Sichuan Province

Sichuan is a province in southwest China occupying most of the Sichuan Basin and the easternmost part of the Tibetan Plateau between the Jinsha River on the west, the Daba Mountains in the north, and the Yungui Plateau to the south. Sichuan's capital city is Chengdu. The population of Sichuan stands at 81 million.

Chongqing Municipality in Peoples Republic of China

Chongqing, alternately romanized as Chungking, is a major city in southwest China. Administratively, it is one of China's four municipalities under the direct administration of central government, and the only such municipality in China located far away from the coast.

This was the last major Japanese offensive, and the last of 22 major battles during the war to involve more than 100,000 troops. Concurrently, the Chinese managed to repel a Japanese offensive in Henan and Hubei and launched a successful attack on Japanese forces in Guangxi, turning the course of the war sharply in China's favor even as they prepared to launch a full-scale counterattack across South China.

The Second Guangxi Campaign was a three-front Chinese counter offensive to retake the last major Japanese stronghold in Guangxi province, South China from April to August 1945. The campaign was successful, and plans were being made to mop up the remaining scattered Japanese troops in the vicinity of Shanghai and the east coast when the Americans dropped atomic bombs on Hiroshima and Nagasaki, leading to Japan's surrender and ending the eight-year-long Second Sino-Japanese War.


By April 1945, China had already been at war with Japan for more than seven years. Both nations were exhausted by years of battles, bombings and blockades. From 1941-1943, both sides maintained a "dynamic equilibrium", where field engagements were often numerous, involved large numbers of troops and produced high casualty counts, but the results of which were mostly indecisive. Operation Ichi-Go in 1944 changed the status quo, as Japanese forces were able to break through the inadequate Chinese defenses and occupy most of Henan, Hunan and Guangxi, connecting Japanese-held areas from north to south in a continuous front.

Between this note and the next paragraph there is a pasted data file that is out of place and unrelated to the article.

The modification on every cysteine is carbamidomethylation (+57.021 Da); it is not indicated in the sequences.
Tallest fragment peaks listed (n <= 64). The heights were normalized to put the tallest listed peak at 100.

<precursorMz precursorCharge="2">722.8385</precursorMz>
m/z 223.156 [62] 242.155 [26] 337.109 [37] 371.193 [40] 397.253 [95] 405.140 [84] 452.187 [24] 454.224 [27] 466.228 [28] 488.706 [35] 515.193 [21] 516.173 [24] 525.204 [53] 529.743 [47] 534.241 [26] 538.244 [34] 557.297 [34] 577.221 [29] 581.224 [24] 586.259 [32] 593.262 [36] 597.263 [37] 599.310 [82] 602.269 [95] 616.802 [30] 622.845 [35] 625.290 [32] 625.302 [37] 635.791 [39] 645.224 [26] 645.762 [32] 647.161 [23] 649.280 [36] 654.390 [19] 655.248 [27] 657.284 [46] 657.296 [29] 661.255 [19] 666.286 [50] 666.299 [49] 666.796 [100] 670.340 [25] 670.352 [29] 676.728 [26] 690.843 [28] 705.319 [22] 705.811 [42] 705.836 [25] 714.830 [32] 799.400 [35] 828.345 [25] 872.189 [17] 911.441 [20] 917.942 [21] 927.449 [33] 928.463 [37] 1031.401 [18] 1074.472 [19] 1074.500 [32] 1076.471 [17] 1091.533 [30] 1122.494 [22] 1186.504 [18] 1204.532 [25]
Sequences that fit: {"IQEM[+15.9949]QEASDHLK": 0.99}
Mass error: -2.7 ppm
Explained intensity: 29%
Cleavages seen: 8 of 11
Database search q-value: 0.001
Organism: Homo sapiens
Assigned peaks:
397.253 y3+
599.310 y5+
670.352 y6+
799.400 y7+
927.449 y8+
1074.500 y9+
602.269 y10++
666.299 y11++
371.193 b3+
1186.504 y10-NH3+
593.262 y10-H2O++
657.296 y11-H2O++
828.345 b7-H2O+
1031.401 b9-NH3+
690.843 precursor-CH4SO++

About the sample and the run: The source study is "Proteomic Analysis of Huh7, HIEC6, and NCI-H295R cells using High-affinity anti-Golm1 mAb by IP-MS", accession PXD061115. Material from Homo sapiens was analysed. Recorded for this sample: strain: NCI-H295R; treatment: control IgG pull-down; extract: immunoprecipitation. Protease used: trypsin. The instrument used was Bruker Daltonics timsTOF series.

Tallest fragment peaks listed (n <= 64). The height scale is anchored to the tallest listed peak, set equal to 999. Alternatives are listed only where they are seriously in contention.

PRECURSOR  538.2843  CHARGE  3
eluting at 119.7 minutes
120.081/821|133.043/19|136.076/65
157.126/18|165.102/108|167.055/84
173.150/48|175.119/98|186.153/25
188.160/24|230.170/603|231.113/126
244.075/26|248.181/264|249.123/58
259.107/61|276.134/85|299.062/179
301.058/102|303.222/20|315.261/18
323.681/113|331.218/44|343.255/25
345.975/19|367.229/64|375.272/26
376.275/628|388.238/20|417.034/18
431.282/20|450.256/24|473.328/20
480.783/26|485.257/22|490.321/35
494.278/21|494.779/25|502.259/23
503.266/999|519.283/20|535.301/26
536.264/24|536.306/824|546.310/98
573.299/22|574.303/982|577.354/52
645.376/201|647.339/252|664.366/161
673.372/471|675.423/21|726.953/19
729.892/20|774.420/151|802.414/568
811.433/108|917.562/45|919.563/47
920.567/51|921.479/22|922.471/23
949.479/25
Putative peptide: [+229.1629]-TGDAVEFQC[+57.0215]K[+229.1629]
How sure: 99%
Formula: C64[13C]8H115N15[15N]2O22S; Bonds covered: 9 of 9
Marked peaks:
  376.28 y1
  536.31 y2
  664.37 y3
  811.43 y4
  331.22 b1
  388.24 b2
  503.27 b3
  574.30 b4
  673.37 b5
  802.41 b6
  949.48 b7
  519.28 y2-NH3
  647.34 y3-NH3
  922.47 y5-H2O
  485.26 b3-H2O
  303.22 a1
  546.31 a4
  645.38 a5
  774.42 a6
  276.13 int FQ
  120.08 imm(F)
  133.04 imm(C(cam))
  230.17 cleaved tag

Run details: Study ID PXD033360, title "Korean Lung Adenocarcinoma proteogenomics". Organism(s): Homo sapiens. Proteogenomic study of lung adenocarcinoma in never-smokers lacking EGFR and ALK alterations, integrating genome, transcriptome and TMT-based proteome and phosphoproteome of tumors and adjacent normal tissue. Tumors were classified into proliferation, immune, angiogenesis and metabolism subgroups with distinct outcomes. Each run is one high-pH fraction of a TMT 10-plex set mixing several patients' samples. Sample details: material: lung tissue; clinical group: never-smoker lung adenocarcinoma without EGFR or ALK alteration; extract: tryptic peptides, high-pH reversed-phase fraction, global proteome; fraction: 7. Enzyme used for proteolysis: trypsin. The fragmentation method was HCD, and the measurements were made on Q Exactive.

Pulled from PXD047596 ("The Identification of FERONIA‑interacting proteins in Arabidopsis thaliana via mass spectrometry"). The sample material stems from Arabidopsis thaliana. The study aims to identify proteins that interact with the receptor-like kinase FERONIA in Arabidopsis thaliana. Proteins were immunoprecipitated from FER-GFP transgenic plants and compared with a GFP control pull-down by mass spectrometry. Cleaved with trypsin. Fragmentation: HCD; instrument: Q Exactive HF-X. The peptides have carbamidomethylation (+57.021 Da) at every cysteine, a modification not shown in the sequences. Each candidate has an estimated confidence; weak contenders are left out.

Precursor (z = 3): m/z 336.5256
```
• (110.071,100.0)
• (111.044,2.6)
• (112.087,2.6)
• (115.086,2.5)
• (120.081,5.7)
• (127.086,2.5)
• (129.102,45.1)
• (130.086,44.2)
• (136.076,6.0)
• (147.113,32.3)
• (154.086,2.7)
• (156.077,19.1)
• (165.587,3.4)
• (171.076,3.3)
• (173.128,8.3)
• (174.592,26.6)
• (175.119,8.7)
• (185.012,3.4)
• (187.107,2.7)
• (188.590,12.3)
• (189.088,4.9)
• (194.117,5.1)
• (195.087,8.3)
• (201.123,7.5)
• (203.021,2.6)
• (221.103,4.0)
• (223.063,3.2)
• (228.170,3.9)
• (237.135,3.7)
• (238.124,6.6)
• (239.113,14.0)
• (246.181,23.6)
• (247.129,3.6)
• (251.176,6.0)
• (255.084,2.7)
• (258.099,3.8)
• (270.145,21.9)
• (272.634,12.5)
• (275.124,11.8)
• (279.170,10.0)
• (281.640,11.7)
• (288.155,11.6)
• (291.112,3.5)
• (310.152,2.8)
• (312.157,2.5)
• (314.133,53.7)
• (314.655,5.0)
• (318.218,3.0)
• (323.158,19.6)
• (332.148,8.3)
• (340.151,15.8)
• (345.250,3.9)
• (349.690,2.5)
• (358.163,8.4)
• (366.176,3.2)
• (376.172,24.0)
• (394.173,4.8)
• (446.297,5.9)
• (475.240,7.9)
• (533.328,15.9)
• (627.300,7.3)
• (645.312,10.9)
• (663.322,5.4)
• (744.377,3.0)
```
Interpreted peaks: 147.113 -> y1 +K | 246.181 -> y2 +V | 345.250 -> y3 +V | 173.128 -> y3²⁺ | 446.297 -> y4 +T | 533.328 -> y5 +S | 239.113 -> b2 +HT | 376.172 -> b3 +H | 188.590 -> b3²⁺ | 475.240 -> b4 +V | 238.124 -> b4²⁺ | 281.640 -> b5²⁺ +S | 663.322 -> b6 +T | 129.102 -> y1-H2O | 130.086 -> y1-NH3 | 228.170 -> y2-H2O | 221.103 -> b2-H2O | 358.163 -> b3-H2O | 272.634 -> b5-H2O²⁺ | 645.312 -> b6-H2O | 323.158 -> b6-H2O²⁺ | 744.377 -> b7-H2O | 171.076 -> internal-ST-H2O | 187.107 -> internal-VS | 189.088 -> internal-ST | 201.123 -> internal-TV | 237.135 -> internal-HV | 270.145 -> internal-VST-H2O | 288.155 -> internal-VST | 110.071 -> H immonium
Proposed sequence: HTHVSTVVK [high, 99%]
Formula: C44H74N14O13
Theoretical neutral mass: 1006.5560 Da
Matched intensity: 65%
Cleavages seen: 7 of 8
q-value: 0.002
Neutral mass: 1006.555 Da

Operation Ichi-Go military campaign

Operation Ichi-Go was a campaign of a series of major battles between the Imperial Japanese Army forces and the National Revolutionary Army of the Republic of China, fought from April to December 1944. It consisted of three separate battles in the Chinese provinces of Henan, Hunan and Guangxi.

Henan Province

Henan is a province of the People's Republic of China, located in the central part of the country. Henan is often referred to as Zhongyuan or Zhongzhou (中州) which literally means "central plain" or "midland", although the name is also applied to the entirety of China proper. Henan is the birthplace of Chinese civilization with over 3,000 years of recorded history, and remained China's cultural, economical, and political center until approximately 1,000 years ago.